A portrait of Earl Miller

Earl K. Miller

Picower Professor of Neuroscience
Investigator in The Picower Institute for Learning and Memory
Professor, Department of Brain and Cognitive Sciences
Massachusetts Institute of Technology

Contact Info

Office: 46-6241
Phone: 617-252-1584

Administrative Assistant

Meredith Mahnke
Office: 46-6241
Phone: 617-252-1790

Neural Basis of Memory and Cognition
Interests in the Miller laboratory center around the neural mechanisms of attention, learning, and memory needed for voluntary, goal-directed behavior. Much effort is directed at the prefrontal cortex, a cortical region at the anterior end of the brain that is greatly enlarged in primates, especially humans. The prefrontal cortex has long been known to play a central role in cognition. Its damage or dysfunction disrupts the ability to ignore distractions, hold important information “in mind”, plan behavior, and control impulses. The lab explores prefrontal function by employing a variety of techniques including multiple-electrode neurophysiology, psychophysics, pharmacological manipulations, and computational techniques.

Recent work in the lab has shown that neurons in the prefrontal cortex have complex properties that are ideal for a role in cognitive control. Their activity is highly dependent on, and shaped by, task demands. They are selectively activated by relevant sensory inputs, involved in recalling stored memories, and they integrate the diverse information needed for a common behavioral goal. Perhaps most importantly, they transmit acquired knowledge. Their activity reflects learned associations between diverse stimuli, actions, and their consequences. They can even convey abstract behavioral information such as “rules.” This representation of the formal demands of tasks within the prefrontal cortex may provide the necessary foundation for the complex forms of behavior observed in primates, in whom this structure is most elaborate.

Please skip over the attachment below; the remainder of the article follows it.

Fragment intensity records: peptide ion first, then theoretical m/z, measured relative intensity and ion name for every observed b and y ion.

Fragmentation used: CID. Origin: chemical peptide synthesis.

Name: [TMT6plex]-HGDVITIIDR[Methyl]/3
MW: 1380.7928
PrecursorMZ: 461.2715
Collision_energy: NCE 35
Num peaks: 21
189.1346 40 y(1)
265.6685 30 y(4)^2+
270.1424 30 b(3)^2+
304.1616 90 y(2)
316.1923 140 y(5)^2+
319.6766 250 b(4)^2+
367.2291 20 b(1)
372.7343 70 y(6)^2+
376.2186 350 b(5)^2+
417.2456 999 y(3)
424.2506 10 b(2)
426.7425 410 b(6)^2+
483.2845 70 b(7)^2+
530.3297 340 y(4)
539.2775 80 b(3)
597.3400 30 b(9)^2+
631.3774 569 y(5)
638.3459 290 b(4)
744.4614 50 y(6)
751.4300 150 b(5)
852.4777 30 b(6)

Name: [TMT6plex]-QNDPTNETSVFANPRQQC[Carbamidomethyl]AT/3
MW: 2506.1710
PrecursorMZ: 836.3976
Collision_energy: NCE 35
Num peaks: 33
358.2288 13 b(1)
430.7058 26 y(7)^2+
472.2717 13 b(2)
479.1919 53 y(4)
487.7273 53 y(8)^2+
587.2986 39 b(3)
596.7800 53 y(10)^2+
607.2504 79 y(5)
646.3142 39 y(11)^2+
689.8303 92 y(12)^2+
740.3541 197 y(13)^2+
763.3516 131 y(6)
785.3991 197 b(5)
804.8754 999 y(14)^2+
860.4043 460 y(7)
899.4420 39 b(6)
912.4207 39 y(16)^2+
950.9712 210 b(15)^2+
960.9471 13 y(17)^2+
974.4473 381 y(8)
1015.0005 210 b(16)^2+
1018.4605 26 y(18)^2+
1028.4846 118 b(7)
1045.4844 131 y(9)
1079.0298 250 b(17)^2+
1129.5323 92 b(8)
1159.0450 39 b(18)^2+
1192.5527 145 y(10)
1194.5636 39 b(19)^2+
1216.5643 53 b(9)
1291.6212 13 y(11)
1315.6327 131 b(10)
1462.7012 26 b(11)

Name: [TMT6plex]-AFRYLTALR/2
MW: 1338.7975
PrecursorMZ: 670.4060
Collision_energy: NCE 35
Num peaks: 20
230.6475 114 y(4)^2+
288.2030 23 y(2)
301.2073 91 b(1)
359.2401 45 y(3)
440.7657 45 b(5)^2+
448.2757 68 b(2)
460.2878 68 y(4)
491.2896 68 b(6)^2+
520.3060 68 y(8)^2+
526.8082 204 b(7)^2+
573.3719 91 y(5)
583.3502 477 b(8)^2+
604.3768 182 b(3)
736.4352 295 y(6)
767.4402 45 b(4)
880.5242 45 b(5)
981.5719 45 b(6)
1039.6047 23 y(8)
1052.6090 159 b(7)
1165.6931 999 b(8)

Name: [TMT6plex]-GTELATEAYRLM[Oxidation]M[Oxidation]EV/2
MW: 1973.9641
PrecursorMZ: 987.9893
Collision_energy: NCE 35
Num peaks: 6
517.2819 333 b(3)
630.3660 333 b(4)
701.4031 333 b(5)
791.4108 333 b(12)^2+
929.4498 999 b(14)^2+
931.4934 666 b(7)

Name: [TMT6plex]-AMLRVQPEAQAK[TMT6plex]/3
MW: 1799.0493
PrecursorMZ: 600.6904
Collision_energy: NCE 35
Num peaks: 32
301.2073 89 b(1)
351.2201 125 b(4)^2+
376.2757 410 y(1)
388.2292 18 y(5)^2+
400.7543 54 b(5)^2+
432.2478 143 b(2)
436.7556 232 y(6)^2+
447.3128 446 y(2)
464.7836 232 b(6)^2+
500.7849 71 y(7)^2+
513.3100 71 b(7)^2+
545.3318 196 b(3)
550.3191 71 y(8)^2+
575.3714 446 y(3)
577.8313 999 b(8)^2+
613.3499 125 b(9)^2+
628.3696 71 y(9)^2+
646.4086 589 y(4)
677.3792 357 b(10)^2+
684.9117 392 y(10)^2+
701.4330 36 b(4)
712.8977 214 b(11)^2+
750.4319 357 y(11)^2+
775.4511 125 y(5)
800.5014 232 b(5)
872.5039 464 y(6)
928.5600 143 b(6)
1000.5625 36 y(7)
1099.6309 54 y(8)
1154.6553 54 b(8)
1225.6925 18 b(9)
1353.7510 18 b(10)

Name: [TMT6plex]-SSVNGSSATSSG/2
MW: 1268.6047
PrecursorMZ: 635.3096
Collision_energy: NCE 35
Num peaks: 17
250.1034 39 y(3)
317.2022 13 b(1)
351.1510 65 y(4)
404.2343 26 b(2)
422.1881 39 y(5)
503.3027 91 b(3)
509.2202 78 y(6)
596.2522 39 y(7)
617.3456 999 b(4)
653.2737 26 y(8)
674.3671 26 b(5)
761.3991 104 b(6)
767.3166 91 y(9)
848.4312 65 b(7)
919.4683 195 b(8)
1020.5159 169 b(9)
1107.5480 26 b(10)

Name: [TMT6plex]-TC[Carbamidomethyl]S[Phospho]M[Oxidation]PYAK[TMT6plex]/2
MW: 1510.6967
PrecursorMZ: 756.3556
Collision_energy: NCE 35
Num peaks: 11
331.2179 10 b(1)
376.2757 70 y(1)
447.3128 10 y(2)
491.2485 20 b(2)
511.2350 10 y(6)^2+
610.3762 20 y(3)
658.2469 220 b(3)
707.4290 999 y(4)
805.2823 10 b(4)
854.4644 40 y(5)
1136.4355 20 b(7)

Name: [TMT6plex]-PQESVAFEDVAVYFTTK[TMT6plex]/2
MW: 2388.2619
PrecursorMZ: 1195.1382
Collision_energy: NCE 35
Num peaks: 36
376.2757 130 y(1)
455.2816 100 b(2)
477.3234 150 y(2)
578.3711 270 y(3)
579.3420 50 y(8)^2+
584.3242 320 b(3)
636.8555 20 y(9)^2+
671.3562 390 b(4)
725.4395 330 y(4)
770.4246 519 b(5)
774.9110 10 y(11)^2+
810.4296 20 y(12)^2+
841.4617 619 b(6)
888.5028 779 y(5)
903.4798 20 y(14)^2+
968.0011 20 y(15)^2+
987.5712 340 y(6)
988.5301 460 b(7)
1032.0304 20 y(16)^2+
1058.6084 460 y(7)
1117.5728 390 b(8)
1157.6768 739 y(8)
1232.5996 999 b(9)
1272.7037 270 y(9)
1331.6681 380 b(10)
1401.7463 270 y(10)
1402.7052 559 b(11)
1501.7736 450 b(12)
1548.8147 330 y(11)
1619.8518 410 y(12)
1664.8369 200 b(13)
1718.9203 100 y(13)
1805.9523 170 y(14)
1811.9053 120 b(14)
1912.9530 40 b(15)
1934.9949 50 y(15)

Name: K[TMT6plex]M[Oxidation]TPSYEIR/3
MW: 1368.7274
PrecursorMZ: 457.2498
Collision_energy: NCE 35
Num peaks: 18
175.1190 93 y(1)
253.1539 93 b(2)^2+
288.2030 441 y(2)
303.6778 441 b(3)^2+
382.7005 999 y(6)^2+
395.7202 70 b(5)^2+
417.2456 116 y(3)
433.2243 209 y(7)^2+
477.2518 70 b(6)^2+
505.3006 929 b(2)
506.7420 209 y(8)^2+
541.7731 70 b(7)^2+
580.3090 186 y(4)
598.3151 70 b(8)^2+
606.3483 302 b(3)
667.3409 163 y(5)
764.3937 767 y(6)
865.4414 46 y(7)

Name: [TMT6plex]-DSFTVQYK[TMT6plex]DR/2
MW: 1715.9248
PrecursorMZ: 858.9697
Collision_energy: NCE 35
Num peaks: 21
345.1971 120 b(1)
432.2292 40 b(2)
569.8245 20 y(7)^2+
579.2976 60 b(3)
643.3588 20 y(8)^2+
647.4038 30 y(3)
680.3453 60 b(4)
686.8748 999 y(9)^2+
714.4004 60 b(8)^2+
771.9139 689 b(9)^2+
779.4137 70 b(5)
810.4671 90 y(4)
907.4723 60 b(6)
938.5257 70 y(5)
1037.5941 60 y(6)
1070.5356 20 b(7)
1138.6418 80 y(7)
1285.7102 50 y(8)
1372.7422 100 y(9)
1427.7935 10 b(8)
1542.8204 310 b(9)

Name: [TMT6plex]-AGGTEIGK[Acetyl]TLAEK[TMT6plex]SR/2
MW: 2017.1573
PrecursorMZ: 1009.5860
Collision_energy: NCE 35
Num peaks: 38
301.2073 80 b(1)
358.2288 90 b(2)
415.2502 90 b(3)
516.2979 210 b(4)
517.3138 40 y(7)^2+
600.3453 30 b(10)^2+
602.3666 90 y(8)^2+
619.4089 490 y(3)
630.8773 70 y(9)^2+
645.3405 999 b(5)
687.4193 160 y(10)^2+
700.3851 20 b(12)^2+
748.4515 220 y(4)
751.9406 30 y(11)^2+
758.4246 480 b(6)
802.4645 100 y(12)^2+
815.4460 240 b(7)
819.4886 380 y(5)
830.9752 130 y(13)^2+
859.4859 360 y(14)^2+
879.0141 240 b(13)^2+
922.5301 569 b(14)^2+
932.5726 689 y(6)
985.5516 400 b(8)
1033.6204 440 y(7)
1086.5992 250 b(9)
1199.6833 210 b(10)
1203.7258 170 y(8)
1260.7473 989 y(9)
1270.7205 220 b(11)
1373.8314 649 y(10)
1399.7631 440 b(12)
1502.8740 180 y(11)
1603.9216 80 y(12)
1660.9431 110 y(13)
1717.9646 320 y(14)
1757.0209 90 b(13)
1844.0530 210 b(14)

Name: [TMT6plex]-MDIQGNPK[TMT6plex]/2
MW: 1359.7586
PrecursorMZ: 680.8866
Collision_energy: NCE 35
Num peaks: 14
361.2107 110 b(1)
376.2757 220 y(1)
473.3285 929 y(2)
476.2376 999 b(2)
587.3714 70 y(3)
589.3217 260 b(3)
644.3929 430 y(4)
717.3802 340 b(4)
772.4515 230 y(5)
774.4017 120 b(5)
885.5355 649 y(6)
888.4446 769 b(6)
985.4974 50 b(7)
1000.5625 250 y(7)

Earl K. Miller received his Ph.D. in Psychology and Neuroscience from Princeton University. After postdoctoral training at the National Institute of Mental Health, he joined the Department of Brain and Cognitive Sciences and the Picower Institute for Learning and Memory at MIT in 1995.

  • Elected to the American Academy of Arts and Sciences, 2017
  • Miller and Cohen (2001) identified as the 5th most-cited paper in Neuroscience (Yeung et al., 2017)
  • Paul and Lilah Newton Brain Science Award, 2017
  • Goldman-Rakic Prize for Outstanding Achievement in Cognitive Neuroscience, 2016
  • Distinguished Member, National Society of Collegiate Scholars, 2013
  • National Institute of Mental Health MERIT Award
  • Mathilde Solowey Award in the Neurosciences
  • Election to the International Neuropsychological Symposium
  • Fellow of the American Association for the Advancement of Science
  • The Picower Chair at MIT
  • The National Academy of Sciences Troland Research Award
  • The Society for Neuroscience Young Investigator Award
  • The Pew Scholar Award
  • The John Merck Scholar Award
  • The McKnight Scholar Award
Featured publications are below. For a full list visit the lab website linked above.

January 26, 2018
Lundqvist, M., Herman, P. Warden, M.R., Brincat, S.L., and Miller, E.K. (2018), Nature Communications. 9, 394
January 25, 2018
Wutz, A., Loonis, R., Roy, J.E., Donoghue, J.A., and Miller, E.K. (2018) Neuron 97: 1-11
March 17, 2016